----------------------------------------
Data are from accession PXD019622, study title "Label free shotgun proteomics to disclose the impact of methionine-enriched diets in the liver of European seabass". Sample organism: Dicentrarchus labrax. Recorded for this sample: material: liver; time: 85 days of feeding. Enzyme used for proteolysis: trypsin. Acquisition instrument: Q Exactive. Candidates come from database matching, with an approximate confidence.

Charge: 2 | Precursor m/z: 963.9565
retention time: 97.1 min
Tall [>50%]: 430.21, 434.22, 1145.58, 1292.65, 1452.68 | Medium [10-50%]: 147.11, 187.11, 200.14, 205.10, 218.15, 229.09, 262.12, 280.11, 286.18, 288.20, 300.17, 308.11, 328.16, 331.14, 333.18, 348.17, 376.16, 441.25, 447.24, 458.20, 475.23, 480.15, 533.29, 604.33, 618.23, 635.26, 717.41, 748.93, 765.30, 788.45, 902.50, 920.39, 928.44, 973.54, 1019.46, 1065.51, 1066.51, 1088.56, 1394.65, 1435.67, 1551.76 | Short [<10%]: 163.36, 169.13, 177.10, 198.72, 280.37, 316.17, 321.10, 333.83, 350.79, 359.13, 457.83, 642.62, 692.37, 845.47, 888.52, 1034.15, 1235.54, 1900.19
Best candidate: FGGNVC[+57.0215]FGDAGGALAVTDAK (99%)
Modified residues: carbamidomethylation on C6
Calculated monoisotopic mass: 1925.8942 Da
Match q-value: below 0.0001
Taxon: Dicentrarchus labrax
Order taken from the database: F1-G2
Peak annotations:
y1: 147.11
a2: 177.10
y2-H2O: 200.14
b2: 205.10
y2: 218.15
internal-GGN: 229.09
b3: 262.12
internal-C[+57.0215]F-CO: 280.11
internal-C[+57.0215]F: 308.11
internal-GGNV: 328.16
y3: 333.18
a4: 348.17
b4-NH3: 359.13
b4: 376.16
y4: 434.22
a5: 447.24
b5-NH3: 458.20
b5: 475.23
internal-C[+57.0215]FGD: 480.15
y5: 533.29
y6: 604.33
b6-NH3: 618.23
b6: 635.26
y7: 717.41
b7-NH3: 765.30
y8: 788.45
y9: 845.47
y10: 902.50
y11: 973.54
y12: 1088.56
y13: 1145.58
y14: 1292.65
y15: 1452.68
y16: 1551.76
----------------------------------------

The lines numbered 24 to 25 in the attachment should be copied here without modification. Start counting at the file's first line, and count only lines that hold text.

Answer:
b4-NH3: 359.13
b4: 376.16